Casey Stephens – Class of 2009
Statistician, Center of Outcomes Research and Evaluation, Atrium Health, Charlotte, NC

The field of health care involves so much more than doctors, nurses, and others who come in direct contact with patients. So much progress is being made in the field of medical research, and a variety of specialized skills are required in order to make progress in this important endeavor. Casey Stephens is currently employed as a statistician for the Center of Outcomes Research and Evaluation at Atrium Health in Charlotte and as such plays an important role in making the medical system work for the benefit of all.

“My job is to assist physicians and clinicians with designing the research question, methods, statistical analyses, and dissemination (writing a scientific journal article, giving a presentation at a conference, etc.) of a research study. Depending on the project, I am usually involved in the beginning, middle, and end of the study. Sometimes it’s a lot of pressure because I am trusted with analyzing data that can impact hundreds or even thousands of patients’ lives, but I enjoy working under pressure as well as the opportunity to make in impact in the research community.”

After high school, Casey began her academic career by earning a Bachelor’s Degree in Health and Exercise Science from Wake Forest University. “I did not graduate from high school or college with the dream of becoming a statistician. My dream was to become an occupational therapist - until I had to shadow an occupational therapist at Wake Forest Baptist. I learned that the hours are long and there were parts of it that didn’t seem that enjoyable (hello, insurance!). I then decided to pursue a Master’s in Public Health at the University of North Carolina at Charlotte because it was located in the same city as one of the biggest hospitals in the state and it seemed like a great place to live and find a job. I learned in my first semester of my Master’s program that I actually LOVED health statistics, and that I was pretty good at it. I have always loved to ask questions and learn, and I knew then that pursuing a career in research was possible for me.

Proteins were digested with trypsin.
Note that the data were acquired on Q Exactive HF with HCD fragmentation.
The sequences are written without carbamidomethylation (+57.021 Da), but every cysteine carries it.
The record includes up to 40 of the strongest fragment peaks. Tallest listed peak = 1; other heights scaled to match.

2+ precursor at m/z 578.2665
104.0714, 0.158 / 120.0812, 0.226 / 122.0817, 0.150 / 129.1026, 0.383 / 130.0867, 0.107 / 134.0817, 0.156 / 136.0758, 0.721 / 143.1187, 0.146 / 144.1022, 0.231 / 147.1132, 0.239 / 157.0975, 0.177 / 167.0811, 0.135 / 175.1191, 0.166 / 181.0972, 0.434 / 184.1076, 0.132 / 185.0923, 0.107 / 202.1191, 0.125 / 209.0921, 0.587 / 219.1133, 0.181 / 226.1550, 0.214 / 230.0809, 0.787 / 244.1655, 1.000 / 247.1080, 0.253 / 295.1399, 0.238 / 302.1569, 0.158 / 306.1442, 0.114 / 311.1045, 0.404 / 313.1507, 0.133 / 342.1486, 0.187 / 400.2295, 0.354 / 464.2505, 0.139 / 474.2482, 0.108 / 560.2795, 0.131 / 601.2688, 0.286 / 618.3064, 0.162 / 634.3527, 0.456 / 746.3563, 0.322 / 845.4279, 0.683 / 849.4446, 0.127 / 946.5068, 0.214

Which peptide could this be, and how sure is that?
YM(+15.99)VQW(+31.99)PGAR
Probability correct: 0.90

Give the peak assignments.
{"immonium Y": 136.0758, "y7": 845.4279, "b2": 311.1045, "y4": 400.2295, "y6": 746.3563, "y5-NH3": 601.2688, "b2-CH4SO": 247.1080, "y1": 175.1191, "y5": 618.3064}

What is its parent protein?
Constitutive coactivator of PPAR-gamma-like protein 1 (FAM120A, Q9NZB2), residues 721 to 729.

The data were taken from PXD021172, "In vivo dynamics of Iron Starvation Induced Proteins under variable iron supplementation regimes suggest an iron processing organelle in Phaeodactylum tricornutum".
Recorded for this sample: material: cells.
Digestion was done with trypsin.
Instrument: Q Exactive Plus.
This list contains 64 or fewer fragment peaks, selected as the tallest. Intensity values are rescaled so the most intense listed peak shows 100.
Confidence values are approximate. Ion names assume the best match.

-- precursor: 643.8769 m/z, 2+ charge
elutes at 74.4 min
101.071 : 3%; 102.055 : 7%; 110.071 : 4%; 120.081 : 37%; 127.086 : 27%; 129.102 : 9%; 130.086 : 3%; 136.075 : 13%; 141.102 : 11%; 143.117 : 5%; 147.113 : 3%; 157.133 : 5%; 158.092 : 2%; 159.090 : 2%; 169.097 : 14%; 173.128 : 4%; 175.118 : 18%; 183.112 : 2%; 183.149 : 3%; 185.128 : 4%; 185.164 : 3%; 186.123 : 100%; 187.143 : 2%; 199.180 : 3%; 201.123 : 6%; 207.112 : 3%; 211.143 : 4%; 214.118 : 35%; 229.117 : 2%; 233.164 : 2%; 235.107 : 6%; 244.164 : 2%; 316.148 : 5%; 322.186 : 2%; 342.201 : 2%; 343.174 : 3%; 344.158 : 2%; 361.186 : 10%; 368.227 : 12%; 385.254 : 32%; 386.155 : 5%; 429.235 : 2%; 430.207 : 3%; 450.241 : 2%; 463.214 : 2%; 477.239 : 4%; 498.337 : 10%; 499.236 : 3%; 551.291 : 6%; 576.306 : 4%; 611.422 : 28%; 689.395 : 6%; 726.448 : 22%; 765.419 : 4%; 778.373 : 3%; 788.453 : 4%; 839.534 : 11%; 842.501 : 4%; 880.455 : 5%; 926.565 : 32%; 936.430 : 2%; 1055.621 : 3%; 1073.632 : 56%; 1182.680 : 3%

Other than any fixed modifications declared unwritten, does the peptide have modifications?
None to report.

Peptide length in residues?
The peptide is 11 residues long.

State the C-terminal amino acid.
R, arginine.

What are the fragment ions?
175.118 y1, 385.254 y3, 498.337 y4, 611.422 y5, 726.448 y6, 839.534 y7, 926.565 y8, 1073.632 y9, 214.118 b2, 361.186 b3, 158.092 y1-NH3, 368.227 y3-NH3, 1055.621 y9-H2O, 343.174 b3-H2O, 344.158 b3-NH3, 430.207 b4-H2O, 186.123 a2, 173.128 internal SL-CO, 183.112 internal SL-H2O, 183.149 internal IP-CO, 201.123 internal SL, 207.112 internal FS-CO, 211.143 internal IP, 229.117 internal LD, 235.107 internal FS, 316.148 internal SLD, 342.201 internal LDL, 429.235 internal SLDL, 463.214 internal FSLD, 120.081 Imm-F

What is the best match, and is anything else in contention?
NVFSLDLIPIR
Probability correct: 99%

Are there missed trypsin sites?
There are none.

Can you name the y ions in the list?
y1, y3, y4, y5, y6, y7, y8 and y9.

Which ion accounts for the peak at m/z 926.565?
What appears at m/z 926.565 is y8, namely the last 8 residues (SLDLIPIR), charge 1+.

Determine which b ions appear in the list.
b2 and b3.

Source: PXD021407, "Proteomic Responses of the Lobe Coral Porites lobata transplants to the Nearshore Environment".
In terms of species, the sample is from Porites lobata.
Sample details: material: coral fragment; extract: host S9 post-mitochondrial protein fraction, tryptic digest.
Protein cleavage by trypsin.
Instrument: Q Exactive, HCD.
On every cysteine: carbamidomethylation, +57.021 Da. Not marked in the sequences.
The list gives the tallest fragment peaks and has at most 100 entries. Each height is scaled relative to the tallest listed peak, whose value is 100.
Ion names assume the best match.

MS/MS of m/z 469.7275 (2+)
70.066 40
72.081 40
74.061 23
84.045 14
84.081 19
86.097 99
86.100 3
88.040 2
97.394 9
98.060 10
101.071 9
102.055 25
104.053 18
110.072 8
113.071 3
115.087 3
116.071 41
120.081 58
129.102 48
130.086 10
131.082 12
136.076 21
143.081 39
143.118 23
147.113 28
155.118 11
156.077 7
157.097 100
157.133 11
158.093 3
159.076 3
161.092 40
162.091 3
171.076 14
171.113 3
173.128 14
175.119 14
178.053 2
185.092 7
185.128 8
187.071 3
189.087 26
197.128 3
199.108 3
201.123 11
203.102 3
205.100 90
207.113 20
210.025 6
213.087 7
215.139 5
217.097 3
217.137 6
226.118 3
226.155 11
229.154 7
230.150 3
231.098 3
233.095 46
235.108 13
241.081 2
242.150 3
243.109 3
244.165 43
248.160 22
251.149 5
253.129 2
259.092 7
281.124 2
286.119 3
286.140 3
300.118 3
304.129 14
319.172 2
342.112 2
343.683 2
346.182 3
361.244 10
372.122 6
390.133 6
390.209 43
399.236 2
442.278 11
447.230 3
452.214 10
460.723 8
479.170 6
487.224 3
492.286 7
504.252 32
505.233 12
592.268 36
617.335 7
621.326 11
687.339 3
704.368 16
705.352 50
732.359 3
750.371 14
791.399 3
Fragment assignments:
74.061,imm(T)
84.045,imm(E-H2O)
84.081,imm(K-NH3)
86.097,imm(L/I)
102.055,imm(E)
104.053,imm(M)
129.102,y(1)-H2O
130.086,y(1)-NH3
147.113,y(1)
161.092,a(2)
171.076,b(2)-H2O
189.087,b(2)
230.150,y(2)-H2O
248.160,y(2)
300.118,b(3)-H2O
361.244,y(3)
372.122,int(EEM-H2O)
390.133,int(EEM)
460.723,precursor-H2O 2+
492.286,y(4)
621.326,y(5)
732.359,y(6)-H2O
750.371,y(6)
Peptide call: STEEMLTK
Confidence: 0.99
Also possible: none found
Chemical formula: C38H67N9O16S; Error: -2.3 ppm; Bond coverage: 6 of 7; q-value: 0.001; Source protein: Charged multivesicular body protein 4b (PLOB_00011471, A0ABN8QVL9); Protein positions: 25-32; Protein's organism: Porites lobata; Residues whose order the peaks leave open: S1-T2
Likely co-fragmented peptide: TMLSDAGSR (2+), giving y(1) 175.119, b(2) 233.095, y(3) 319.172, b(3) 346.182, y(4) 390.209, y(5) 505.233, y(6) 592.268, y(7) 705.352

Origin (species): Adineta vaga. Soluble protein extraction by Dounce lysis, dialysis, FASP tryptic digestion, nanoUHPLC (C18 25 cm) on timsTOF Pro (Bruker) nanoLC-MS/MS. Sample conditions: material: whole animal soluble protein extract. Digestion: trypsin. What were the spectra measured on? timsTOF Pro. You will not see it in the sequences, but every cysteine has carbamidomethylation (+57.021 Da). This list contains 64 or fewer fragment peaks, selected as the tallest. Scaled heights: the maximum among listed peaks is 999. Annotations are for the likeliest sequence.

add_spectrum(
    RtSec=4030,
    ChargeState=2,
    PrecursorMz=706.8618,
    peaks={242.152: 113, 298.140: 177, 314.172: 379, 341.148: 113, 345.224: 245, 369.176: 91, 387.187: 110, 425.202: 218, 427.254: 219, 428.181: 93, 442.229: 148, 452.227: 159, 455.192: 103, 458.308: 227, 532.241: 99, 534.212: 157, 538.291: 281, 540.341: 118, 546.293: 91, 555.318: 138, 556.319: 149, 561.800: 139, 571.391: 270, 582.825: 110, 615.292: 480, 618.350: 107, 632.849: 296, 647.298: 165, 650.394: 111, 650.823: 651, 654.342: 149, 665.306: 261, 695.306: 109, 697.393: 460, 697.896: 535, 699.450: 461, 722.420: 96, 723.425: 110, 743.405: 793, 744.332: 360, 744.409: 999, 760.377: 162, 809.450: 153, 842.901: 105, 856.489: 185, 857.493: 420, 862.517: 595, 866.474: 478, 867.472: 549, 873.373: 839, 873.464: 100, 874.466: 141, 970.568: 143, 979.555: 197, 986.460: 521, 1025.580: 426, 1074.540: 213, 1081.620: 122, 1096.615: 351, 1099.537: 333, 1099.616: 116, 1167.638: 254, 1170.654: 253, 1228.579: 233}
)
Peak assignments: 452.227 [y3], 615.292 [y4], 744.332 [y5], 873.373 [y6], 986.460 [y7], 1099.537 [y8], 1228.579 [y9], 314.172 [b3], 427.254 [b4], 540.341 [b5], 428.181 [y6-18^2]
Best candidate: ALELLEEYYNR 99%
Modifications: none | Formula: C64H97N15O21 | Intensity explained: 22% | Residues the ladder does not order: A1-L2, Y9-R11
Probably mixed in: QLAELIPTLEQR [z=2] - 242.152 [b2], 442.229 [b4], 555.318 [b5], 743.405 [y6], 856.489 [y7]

“I have been a pharmacy technician, a shoe salesman, a marketing coordinator and office manager, an instructor at a university, you name it. I take a small part of each previous job into the next one, which helps to create a more well-rounded view of different perspectives. It has helped me to understand and accept that other people may have different ideas and opinions from me, and that’s totally okay.

“My advice to young people would be this: It’s totally okay if you don’t have your career figured out right after high school or even college. Trust the process and choose a career that you are passionate about. If you can go to work every day and love your job even when it gets tough, you’ve chosen the right career for you.

“I absolutely love my job. It challenges me every day, allows me to do something I’m passionate about, and lights a fire under me to keep working so that patients can have an improved quality of life. Currently, I am also a PhD student in the Health Services Research program at UNCC – with the goal of becoming a data scientist. A data scientist gets the opportunity to ask their own research questions, design their research methodology, and lead other team members to help answer those questions. My goal is to give all that I can to improving healthcare and to lead with integrity and perform research of the highest quality possible.

“During the COVID-19 pandemic, my biostatistics team was tasked with predicting several measures regarding the spread of the virus. My job was to predict deaths for the upcoming week for the Charlotte area. And most of the time, I was spot on which was terrifying. Separating numbers and actual humans was something I had to learn to do, and it was difficult at first. However, providing those numbers and statistical models assisted Atrium’s leadership with making decisions for the healthcare system.”